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Who Sinned?, Jim Eby, 8/26/07 Who Sinned?, Jim Eby, 8/26/07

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   Discussion: Who Sinned?, Jim Eby, 8/26/07
Jeanne Gay · 10 years, 3 months ago

Summit/Mt. Airy Joint Worship Service               August 26, 2007

WHO SINNED?

Delivered by Jim Eby                                           Luke 13:1-9

Though the years, I’ve had the privilege of meeting several of our Presbyterian Mission Workers.  Steve and Michelle Kurtz served in Croatia where they worked at the Evangelical Theological Seminary.  They told the story of one of their students named Jasmina.  She was born to an ethnically mixed family and married a secular Muslim (someone Muslim by family tie, but not practicing his faith).  With her mixed ethnic background, raised in a country ruled by atheistic communism, she was a typical modern secular person, though she was aware of a spiritual hunger in her life.  When the war came, she was in trouble.  Her Muslim married name made her an 'enemy' to the Croats, and her partly Serbian ancestry made her an 'enemy' to the Muslims.  So when food ran out, neither side would help her.  Her husband had to flee for his life, leaving her and her son to survive as best they could.  In desperation, she came to Agape, the humanitarian aid organization founded by the Evangelical Theological Seminary and the Evangelical Church.  She told them, "I don't know what side you're on, but I'm probably not eligible.'  What a sense of hopelessness!  What a feeling of helplessness!  Who sinned?  Jasmina or her parents?

 

There has been terrible loss of resources -- homes and crops -- hopes and dreams have disappeared in the horrendous rain and now wind storms in Illinois.  Fires haven’t helped much either, have they.  There have been those who died.  Who sinned?  Why do these awful things happen to people, so many of them good people?

 

The headlines last night read:

 

Greece in a state of emergency as fire kills 49.

Iraq body count running at double pace.

New Orleans still struggling two years after Katrina.

Two killed, eleven hurt in balloon fire in Canada.

Deadly bird flu found in southern Germany poultry farm.

Who sinned?

 

When Pilate retaliated against those who opposed his pet project of building an aqueduct to bring water 30 miles from Jerusalem directly into the city, he did so with a vengeance.  Folks were not happy that he was funding the project with funds they had collected to maintain the Temple.  So when Pilate came to Jerusalem to supervise the festivals, he was greeted by huge demonstrations of angry Jewish subjects.  Pilate disguised his personal body guards and sent them into the crowds to kill the Jewish ringleaders and the identified troublemakers.  The soldiers found the opportune moment to be that as the victims were offering their sacrifices in the temple.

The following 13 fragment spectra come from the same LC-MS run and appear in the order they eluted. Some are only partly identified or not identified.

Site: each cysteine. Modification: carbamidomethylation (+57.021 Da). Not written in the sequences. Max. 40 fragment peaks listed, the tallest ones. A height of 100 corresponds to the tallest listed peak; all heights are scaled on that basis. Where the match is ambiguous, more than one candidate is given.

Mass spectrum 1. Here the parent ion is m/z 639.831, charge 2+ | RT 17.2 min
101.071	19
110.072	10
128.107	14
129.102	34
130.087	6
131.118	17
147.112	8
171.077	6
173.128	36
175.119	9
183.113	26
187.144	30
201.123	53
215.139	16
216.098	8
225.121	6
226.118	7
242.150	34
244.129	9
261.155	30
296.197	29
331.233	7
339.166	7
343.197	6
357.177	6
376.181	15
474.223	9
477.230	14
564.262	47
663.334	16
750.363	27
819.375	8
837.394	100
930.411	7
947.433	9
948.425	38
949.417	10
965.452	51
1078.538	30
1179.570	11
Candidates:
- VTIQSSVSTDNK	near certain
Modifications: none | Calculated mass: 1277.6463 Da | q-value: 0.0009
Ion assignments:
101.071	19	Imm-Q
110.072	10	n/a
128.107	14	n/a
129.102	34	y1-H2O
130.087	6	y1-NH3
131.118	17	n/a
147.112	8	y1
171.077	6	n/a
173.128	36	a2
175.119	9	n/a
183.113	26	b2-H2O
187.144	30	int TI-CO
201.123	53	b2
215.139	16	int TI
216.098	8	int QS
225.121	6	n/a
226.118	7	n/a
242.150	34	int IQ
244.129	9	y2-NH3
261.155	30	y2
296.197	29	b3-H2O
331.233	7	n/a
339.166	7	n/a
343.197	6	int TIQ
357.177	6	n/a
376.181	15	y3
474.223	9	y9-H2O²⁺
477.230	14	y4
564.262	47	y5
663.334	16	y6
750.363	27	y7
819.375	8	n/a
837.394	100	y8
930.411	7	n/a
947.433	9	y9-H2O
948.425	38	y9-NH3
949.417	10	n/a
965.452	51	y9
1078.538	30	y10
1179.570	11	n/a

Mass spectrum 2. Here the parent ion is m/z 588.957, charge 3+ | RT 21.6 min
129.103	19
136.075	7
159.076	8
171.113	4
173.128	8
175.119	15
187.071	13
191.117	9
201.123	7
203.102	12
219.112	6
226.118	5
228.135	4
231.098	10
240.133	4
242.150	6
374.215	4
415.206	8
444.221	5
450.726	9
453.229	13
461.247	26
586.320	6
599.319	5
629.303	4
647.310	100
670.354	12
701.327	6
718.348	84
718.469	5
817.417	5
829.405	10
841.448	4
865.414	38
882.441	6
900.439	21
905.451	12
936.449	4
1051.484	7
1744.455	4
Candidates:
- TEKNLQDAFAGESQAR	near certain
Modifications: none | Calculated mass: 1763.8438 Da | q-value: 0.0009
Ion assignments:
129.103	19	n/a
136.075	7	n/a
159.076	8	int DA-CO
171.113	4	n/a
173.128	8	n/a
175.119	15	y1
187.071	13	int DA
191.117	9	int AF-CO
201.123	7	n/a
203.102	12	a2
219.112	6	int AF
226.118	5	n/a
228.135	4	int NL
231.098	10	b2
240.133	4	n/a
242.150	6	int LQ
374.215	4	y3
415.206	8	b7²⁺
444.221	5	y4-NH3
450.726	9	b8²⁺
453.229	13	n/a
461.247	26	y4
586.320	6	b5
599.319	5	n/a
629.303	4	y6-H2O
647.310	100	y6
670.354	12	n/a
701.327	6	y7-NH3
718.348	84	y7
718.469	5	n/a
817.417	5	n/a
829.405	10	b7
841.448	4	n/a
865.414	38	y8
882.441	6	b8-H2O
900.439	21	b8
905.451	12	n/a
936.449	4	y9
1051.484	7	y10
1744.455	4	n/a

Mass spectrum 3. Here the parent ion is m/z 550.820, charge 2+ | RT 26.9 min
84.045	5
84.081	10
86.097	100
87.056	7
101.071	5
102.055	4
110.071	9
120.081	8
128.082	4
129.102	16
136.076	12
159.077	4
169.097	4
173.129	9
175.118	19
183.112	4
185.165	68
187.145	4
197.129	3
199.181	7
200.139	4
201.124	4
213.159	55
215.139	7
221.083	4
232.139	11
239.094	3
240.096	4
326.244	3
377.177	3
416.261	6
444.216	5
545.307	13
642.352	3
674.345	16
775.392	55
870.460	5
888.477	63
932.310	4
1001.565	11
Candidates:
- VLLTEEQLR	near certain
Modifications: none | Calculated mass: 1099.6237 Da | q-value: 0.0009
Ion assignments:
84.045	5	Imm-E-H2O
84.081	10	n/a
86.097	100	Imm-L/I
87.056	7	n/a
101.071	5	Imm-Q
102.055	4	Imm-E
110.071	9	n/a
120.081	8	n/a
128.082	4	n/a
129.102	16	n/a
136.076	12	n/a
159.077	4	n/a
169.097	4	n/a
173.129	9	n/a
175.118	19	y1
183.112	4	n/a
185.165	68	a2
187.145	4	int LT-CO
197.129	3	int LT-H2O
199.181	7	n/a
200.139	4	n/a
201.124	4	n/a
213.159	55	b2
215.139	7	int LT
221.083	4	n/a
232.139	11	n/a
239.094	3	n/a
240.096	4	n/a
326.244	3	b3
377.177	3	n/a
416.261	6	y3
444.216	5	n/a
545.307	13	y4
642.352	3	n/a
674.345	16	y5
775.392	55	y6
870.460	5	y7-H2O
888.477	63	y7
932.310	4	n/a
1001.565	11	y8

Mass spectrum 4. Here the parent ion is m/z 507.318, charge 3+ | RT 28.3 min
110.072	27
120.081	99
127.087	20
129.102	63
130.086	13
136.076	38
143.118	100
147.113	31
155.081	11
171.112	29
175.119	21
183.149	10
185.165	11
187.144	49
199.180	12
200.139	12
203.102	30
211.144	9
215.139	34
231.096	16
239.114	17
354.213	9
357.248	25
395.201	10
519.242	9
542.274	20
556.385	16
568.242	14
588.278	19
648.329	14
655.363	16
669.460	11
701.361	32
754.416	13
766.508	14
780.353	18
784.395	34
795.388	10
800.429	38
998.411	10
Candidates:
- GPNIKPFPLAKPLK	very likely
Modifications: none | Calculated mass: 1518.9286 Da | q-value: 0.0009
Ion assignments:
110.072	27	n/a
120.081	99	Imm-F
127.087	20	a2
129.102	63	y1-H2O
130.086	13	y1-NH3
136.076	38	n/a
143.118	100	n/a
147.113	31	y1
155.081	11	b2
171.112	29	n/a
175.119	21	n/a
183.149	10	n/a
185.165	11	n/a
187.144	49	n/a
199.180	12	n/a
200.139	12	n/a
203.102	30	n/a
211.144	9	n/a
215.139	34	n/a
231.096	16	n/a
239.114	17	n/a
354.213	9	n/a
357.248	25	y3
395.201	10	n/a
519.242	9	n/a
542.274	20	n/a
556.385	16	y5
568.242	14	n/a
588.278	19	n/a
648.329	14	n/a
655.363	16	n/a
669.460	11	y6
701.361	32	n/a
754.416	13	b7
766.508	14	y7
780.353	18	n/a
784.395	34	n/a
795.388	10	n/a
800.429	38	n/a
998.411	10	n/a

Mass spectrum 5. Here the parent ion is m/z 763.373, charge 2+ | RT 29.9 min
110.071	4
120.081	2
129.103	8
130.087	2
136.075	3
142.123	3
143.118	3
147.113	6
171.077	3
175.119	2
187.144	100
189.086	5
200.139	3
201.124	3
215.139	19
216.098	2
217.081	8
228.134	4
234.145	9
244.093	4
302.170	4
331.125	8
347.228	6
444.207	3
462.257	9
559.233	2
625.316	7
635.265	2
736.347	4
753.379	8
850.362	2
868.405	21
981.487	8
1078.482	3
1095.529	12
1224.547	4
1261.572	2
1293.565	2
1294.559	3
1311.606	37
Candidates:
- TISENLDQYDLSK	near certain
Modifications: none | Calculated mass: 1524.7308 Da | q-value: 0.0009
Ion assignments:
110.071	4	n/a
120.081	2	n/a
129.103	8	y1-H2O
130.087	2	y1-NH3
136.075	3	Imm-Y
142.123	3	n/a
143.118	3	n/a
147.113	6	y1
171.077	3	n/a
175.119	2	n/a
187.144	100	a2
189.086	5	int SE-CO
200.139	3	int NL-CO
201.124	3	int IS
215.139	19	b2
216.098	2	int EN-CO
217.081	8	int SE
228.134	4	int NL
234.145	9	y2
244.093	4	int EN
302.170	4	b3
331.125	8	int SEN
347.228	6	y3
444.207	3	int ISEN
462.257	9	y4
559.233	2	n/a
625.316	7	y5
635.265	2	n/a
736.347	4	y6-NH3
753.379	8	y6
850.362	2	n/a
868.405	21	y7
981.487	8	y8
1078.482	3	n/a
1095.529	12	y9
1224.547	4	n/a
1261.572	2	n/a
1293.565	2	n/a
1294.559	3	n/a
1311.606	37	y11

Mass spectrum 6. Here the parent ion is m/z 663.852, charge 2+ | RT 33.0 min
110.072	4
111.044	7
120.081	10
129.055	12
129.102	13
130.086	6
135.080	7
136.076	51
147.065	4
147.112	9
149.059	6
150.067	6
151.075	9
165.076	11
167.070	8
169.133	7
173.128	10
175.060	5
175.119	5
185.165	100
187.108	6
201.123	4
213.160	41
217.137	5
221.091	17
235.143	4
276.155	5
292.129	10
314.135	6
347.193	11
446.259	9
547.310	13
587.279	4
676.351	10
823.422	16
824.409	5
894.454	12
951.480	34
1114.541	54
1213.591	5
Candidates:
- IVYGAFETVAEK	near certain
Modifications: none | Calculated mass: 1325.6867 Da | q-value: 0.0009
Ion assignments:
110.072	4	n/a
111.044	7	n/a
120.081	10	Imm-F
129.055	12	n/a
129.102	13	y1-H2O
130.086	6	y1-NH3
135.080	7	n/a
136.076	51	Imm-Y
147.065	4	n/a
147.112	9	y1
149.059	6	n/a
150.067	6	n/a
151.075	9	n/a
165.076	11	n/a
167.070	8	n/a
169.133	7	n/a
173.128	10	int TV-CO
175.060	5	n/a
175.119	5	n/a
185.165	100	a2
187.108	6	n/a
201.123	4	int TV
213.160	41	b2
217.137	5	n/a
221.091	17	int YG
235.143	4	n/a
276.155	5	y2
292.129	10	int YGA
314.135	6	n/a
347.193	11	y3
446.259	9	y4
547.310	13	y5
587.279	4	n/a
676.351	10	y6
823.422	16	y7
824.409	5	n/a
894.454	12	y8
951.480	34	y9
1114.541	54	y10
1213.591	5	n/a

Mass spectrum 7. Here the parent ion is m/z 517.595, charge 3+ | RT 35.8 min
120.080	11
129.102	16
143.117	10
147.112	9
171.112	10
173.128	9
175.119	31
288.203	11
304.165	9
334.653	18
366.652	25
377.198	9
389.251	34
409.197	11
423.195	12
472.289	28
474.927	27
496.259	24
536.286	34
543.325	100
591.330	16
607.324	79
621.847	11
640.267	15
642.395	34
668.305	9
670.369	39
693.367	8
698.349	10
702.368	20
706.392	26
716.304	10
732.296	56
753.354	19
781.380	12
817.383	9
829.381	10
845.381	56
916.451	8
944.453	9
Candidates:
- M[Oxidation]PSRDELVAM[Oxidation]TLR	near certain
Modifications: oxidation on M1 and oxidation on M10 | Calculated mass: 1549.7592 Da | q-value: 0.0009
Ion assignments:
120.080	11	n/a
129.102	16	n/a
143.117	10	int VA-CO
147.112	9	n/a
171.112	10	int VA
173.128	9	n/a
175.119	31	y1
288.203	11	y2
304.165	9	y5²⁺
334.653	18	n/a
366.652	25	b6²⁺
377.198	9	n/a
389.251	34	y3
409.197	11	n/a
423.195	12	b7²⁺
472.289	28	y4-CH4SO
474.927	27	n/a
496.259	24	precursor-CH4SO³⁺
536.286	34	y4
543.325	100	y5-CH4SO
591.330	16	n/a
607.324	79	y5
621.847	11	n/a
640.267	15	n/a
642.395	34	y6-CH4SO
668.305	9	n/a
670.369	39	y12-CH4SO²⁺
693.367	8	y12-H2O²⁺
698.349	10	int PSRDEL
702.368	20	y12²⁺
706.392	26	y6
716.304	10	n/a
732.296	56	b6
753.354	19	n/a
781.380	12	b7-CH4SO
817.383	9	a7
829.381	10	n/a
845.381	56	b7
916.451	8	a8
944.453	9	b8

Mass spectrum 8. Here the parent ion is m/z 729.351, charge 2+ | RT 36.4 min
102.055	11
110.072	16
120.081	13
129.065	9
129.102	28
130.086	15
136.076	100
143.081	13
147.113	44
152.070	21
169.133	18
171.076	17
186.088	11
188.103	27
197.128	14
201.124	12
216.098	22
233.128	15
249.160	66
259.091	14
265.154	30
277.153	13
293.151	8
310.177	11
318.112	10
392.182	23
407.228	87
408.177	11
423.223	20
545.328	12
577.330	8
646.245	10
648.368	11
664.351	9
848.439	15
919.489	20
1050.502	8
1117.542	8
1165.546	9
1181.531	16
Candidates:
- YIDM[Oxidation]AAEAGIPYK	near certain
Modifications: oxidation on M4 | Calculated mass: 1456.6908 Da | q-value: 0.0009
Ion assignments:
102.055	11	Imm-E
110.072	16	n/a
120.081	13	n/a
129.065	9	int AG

Folks came to Jesus with the news, and someone asked the customary question: "Who sinned?"  Time after time we hear it, "Who sinned?  The man born blind or his parents?"

 

 

Ken Bailey, one of our mission workers who worked so faithfully for years in the Middle East, observes that those who brought the news to Jesus that day also wanted to hear Jesus denounce the Roman occupiers.  They wanted to be able to quote Jesus on the 11 o'clock news and to use his anger to fuel the revolution they hoped would sweep the occupiers from the land that God had given them.

 

But, Ken observes, Jesus would not.  Instead he opens the question of sin and suffering wider and ends with a call for them to repent.

 

And then, as if to be sure they understand that he will not play their game, Jesus adds the tower accident to the conversation.  Those who bring the news of Pilate's atrocities ask, "What about the suffering of these national heroes struck down by our enemy?"  Jesus answers, "What about the suffering of those struck down in the falling of a tower?"  Jesus will not allow them to focus only on the politically oppressed.  He asks them to consider all those who suffer, not just those who feel the thumb of the army of occupation the most.

 


He asks them to be concerned about all those to whom bad things happen, and then he calls them to repent, lest they also perish.  It's as if Jesus is saying: "You want me to condemn evil in Pilate.  I am not talking to Pilate.  He is not here.  I am talking to you.  Evil forces are at work in your movement that will destroy you, Pilate or no Pilate.  You must repent or all of you will be destroyed by those forces.  Among those who struggle for justice there develops the attitude, We are the angels and they are the devils.  Blessed is the movement that is willing to listen to a courageous voice quietly insisting, "There are devils among us and angels among them.  We must repent"  Jesus does not tell them to submit to Pilate.  Jesus is not acquiescing to Roman oppression.  Rather, Jesus bravely demonstrates a deep concern for the people in front of him who will destroy themselves and all around them if they do not repent."